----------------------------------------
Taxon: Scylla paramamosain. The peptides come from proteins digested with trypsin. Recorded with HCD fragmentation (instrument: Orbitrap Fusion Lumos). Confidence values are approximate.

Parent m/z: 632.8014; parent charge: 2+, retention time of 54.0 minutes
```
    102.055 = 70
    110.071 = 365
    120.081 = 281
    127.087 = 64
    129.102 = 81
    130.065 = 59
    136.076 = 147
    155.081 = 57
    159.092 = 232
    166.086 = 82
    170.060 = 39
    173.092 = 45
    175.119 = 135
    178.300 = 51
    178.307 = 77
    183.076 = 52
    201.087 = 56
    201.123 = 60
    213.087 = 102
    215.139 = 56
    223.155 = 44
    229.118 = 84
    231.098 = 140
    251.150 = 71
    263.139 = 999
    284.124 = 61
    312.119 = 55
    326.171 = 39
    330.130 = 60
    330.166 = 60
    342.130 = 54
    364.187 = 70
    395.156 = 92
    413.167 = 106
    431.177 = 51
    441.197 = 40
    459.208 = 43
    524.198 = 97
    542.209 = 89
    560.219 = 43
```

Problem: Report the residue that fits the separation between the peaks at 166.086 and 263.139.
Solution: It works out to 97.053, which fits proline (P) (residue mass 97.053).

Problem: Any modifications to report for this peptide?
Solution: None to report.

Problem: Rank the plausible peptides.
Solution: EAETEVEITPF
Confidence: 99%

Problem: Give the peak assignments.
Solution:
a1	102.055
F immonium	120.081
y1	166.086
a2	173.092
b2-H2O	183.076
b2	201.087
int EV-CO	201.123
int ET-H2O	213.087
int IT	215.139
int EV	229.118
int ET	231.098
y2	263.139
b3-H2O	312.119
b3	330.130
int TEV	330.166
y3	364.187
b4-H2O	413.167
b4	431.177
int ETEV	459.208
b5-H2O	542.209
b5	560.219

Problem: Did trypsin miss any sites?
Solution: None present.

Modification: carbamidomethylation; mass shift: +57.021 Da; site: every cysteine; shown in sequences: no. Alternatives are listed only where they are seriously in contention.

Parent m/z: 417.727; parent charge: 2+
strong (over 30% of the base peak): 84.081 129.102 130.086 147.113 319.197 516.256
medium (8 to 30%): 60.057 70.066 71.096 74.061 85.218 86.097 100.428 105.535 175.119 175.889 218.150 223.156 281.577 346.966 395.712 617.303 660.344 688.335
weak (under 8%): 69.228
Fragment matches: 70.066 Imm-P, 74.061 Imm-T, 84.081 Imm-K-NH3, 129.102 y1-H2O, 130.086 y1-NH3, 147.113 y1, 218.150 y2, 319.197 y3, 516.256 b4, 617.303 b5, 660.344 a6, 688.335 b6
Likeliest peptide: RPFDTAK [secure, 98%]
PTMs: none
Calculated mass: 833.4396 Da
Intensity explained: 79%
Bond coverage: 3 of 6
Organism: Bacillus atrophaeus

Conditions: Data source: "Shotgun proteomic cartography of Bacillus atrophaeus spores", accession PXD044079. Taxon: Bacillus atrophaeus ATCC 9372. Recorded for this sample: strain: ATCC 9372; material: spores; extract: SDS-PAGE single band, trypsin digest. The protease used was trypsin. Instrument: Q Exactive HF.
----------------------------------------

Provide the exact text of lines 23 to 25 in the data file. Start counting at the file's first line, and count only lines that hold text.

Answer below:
    215.139 = 56
    223.155 = 44
    229.118 = 84